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Traces of Biblical Figures in Turkish Culture (Part One)

WritingOne of the first things being taught about culture in anthropology in US colleges is that it is the full range of human behavior patterns [1]. There are also many other definitions about  culture, but in this article is going to elaborate on this one. Indeed, culture is made of human behavior patterns which humanity has been learning since the creation of the first people. Languages, religions, environment, along with many other factors, are just other instruments that are helping to shape human behaviors. The way we talk, the way we walk, even the way we wave to our neighbors subconsciously, whether we notice it or not, are continuously under the impact of that collective mechanism. Therefore, if a behavior is shown repeatedly by a group of people from generations to generations that will tell us that that particular behavior must have some historical and thus cultural background. For example, in the country that we live in, which we often are proud of her diverse culture, we will see that Asian Americans will greet each other slightly different than African Americans[2]. Even in that slight difference we can track the traces of coming from or descending from different mother lands. Next time when you go on streets of whatever state that you live in, consider what I just mentioned above and observe your environment in that way.

However, in this article I am going to take you to a little far region, actually not that far anymore in the shrunk planet that we are on; to Turkey! Not the bird that we are accustomed to see on our tables on Thanksgiving Day. Turkey, or Turkiye which Turks prefer to use, is a crossroad of many cultures for last 10 thousand years. The archeological ruins that were lately discovered by German archeologist Prof. Dr. Klaus Schmidt in the city of Sanliurfa [3]suggest that the history of the land goes way back to 11 thousand years ago. Since then the discovery has attracted the international attention and it made it to be on the cover of the National Geographic magazine with the cover title “Birth of Religion”[4]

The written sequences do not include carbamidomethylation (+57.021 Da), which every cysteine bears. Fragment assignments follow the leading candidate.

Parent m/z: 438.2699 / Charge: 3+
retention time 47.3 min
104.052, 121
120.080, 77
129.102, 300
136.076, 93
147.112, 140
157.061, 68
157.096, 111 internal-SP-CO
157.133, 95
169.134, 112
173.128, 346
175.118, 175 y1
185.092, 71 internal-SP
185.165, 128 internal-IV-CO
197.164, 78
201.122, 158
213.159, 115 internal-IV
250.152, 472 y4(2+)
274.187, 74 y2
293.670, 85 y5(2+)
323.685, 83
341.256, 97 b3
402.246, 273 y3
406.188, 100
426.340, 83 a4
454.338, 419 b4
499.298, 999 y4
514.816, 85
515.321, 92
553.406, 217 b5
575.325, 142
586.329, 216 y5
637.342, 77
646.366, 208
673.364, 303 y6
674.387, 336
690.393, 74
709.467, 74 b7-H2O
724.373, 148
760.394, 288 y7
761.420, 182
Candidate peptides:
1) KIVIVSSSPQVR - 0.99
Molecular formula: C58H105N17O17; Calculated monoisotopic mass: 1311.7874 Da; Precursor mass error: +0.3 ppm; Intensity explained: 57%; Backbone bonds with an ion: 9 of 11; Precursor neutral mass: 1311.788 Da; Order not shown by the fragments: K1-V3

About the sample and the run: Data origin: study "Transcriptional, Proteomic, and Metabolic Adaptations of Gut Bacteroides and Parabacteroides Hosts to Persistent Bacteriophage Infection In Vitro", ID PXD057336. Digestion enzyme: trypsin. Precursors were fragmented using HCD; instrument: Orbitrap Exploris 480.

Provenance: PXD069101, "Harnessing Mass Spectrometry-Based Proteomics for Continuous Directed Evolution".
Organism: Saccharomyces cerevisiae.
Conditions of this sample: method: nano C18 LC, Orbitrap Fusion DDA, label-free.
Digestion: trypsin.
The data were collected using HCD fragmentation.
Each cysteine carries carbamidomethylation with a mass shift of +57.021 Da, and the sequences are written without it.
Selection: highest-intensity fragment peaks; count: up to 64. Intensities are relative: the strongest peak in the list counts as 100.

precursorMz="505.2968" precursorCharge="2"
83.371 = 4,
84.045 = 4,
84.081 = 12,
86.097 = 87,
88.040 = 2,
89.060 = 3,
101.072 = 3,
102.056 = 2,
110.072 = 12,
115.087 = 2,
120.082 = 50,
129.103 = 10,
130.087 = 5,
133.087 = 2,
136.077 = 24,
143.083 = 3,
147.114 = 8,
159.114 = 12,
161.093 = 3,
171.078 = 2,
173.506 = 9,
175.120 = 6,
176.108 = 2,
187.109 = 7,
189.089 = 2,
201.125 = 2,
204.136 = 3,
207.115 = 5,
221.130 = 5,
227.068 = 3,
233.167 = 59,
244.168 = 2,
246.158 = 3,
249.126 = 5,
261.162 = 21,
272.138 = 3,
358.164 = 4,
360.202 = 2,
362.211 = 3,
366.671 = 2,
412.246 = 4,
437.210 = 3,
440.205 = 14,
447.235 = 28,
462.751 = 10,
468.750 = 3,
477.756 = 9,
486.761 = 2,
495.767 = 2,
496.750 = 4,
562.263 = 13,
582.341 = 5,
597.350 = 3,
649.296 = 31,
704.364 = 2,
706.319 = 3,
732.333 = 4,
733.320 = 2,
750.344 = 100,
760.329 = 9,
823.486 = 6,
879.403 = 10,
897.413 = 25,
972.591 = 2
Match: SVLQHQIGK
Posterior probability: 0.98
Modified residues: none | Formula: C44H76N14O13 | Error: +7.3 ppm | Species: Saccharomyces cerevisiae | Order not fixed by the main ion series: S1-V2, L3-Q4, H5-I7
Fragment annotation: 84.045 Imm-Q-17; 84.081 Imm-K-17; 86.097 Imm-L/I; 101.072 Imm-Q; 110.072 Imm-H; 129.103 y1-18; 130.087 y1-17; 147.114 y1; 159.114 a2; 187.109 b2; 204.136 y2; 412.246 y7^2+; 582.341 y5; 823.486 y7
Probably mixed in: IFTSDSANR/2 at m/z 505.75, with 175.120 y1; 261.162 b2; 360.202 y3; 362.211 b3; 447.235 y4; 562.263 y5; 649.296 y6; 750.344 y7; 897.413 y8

With a history so rich and being crossroad of many cultures, I knew a lot of diverse traces of past cultures during the years I lived in Turkey. However, specifically this time I tried to notice and see the Christian elements which I was zealous to write them down for my own record. I was much focused on finding traces of Christian culture in Turkish people’s “daily life”. As you know 99 percent of the Turks are Muslim who believe in many figures that Christians believe in such as Moses, Abraham, Jonah, Joseph, David, and all other Old Testament prophets which Qur’an, the divine scripture of Muslims, beholds as holy and respectful. Personally though, my heart was craving to see anything that was about Jesus Christ whom I am deeply attached and in love with. However, I am not willing to go into the deep roots of history and bring you what is hidden there. What I want to do in this article is to show you where Jesus stands in Turkish people’s life today and to show how popular he is among the Turks.

I came across with Turks saying “He has Job’s patience”[5] a phrase by which they describe a patient person. Or Turkish wives saying “He is as handsome as Joseph” for their husbands’ both inner and outer beauty. “He possesses David like voice” is another phrase Turks use to emphasis one’s beautiful voice, for David is known among Turks to sing the Zebur (Psalms) with his beautiful voice while mountains were singing along with him[6]. “For every Pharaoh there is a Moses”[7] say Turks, by which they mean that every tyrant there will face a righteous hero to defend the oppressed ones and I also heard the phrase “ Hizir gibi yeshtin“ [8]from Turkish people’s mouth a lot in daily conversations which simply can be translated as “You have arrived on time like Melchizedek”, the companion of Moses in his mysterious journey mentioned in the Qur’an [9]and a priest who blesses Abraham in Bible in the Book of Genesis[10].

To be continued…

  1. http://www.carla.umn.edu/culture/definitions.html
  2. http://nature.berkeley.edu/ucce50/ag-labor/7article/article01.htm
  3. http://www.todayszaman.com/news-233727-gobekli-tepe-making-us-rethink-our-ancestors.html
  4. http://ngm.nationalgeographic.com/2011/06/table-of-contents
  5. Erdener, Yıldıray. 101 Turkish Idiomatic Expressions. Springfield, VA: Dunwoody, 2004. Print.
  6. “We favoured David with excellence, (and commanded): “O mountains and birds, glorify the greatness of God with him”—Qur’an, chapter 34 (Saba), verse 10
  7. Erdener, Yıldıray. 101 Turkish Idiomatic Expressions. Springfield, VA: Dunwoody, 2004. Print.
  8. Ibid.
  9. Qur’an, Chapter Al-Kahf, Verses 60-82
  10. Genesis, 14-18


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